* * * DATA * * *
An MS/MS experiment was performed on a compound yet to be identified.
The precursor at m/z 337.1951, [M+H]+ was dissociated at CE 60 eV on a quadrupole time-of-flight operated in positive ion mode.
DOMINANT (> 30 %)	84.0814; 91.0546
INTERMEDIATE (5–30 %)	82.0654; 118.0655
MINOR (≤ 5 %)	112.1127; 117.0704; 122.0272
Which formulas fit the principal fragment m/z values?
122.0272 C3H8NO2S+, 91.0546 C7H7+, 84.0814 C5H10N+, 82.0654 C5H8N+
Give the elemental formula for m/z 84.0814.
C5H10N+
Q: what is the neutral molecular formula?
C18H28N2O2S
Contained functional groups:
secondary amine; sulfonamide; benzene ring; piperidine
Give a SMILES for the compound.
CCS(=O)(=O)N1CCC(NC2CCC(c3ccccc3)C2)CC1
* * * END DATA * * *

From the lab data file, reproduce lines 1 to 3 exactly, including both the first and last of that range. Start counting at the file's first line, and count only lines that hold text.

An MS/MS experiment was performed on a compound yet to be identified.
The precursor at m/z 337.1951, [M+H]+ was dissociated at CE 60 eV on a quadrupole time-of-flight operated in positive ion mode.
DOMINANT (> 30 %)	84.0814; 91.0546